Western Power Distribution (WPD) failed to meet its obligations to provide information to some of its most vulnerable customers, regulator Ofgem has found.
As such, WPD has agreed to make a voluntary redress payment of £14.9 million, equal to £3.7 million for each of the four licences it operates.
Following the launch of an investigation in 2020, the regulator found that WPD failed to promptly notify and update some of those affected by power cuts on the Priority Services Register (PSR) about when power would be restored and what assistance was available.
The distribution network operator (DNO) also did not promptly provide specific information on how to prepare for power cuts for the majority of its newly added PSR customers, with some waiting up to a year after signing up for this information.
The lack of prompt information – which occurred over a five year period – made it harder for PSR customers to plan ahead to ensure their needs were met and access the available assistance, Ofgem said.
Network companies are required to provide additional services to households in vulnerable circumstances who are on their PSR. Currently, there are around 6 million customers registered for priority assistance across Great Britain, while WPD has around 1.7 million PSR customers.
Additional services available to PSR customers include the provision of prompt information and advice during unplanned power cuts, as a loss of electricity supply may be particularly difficult for them, the regulator said.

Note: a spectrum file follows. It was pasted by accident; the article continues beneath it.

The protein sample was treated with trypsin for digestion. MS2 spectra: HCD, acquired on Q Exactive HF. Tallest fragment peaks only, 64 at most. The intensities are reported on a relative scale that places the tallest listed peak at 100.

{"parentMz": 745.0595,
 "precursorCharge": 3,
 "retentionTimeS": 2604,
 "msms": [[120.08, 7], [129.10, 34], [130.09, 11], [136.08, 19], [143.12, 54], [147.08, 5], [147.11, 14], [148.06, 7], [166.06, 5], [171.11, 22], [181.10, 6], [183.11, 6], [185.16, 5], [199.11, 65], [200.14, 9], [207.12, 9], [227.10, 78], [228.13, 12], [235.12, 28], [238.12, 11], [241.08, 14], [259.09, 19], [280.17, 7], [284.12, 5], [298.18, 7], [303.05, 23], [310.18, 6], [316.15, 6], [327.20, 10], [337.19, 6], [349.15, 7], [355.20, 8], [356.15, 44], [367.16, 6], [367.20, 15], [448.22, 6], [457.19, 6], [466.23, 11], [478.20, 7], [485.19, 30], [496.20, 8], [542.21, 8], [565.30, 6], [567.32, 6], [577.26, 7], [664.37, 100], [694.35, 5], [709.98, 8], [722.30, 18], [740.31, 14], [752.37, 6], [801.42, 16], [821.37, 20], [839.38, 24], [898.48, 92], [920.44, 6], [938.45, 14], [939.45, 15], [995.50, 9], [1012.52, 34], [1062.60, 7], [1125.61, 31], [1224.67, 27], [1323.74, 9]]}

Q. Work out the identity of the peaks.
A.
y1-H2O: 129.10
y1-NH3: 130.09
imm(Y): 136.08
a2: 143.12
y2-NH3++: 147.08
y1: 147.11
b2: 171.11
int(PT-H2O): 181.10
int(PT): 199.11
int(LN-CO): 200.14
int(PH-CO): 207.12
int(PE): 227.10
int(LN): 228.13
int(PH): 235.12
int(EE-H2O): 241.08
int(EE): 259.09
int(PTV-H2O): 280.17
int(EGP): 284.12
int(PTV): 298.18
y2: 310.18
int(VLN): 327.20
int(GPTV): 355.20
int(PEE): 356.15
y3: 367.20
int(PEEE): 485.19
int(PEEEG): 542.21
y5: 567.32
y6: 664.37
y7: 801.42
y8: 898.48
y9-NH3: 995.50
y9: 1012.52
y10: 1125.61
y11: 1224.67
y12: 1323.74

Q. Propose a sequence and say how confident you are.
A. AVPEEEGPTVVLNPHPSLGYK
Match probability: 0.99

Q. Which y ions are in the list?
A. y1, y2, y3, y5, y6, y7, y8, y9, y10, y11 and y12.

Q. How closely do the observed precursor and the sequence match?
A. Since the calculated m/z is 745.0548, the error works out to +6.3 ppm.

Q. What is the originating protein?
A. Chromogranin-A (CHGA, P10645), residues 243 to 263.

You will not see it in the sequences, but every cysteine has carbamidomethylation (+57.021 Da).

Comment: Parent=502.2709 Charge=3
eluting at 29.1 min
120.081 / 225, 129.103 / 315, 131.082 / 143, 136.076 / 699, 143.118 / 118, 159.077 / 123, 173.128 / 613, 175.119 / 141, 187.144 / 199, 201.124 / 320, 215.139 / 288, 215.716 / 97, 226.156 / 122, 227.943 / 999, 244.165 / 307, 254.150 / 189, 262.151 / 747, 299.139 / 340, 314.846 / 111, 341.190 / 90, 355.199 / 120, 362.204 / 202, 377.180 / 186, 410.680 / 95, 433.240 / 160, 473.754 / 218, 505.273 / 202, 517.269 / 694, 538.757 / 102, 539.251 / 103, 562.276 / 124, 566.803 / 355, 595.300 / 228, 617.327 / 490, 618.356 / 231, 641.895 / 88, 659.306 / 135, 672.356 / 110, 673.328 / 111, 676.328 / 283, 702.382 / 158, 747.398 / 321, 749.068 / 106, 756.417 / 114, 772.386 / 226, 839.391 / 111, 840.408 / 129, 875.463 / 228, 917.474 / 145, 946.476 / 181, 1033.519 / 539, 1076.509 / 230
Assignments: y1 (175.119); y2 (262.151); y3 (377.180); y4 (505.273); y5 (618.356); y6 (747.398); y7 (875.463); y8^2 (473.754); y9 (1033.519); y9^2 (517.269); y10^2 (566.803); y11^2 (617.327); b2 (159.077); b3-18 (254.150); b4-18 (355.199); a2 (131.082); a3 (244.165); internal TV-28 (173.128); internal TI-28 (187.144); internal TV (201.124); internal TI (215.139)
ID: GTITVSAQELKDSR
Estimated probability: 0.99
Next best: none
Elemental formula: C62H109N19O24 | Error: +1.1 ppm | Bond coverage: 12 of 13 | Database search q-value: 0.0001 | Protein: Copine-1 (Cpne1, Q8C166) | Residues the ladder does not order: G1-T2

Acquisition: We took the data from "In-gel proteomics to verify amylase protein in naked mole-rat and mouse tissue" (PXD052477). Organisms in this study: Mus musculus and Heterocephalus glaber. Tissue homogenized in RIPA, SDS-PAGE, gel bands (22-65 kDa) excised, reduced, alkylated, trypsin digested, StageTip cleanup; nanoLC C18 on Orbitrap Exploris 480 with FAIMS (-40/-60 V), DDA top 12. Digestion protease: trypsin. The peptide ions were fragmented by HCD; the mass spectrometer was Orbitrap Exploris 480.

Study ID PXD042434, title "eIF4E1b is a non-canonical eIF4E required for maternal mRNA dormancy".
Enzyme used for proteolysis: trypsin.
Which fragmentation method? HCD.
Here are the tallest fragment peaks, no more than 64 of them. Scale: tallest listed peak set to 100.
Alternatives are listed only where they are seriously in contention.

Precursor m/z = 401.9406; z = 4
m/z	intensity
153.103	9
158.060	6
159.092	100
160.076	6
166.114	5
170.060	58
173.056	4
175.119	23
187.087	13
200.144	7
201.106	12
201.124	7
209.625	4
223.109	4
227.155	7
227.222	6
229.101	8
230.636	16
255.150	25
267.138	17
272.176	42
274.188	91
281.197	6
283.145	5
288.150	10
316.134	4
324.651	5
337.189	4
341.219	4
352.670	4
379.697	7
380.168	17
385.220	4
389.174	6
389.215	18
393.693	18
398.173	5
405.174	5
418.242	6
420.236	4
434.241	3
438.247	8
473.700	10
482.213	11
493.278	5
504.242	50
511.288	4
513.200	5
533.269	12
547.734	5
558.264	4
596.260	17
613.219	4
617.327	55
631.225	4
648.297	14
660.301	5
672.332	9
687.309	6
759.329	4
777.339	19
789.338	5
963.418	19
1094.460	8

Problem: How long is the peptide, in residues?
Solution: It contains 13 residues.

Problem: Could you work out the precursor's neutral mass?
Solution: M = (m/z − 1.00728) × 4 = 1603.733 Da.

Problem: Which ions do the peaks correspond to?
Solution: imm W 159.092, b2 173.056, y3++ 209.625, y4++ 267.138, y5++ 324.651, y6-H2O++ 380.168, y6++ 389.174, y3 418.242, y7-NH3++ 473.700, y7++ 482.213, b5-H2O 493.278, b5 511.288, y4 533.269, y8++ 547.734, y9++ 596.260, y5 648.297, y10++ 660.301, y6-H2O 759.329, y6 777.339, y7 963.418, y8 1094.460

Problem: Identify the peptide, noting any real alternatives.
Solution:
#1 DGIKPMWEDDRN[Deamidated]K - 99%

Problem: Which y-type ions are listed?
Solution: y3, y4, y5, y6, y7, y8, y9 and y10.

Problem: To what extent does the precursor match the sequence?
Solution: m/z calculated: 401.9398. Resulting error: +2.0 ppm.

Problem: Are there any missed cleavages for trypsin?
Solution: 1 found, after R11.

This then helps those customers to take steps to keep themselves safe and access any additional assistance from network companies. This assistance could take the form of mobile power generators, hot meals and drinks, alternative accommodation and on-site welfare units.
“WPD did not meet all of its obligations to provide additional support to some of its most vulnerable customers to safeguard their well-being. In our view it also took too long to put this right. This is totally unacceptable,” Cathryn Scott, director of enforcement and emerging issues at Ofgem, said.
WPD also failed to ensure all staff visiting the homes of customers, including those in vulnerable circumstances, had sufficient background checks, in particular DBS checks, according to the regulator.
However, the DNO has now acted to address all areas of concern, changing its policies, procedures and processes.
“Our enforcement against the company sends a strong message that when companies fail to provide the required services to their Priority Services Register customers, Ofgem will take action,” Scott said.
Previous payments to the voluntary redress fund include National Grid ESO paying £1.5 million last year after it failed to provide unbiased and accurate seven-day ahead electricity demand forecasts in 2017, as well as Utility Warehouse paying £1.5 million after failing to consistently treat customers fairly.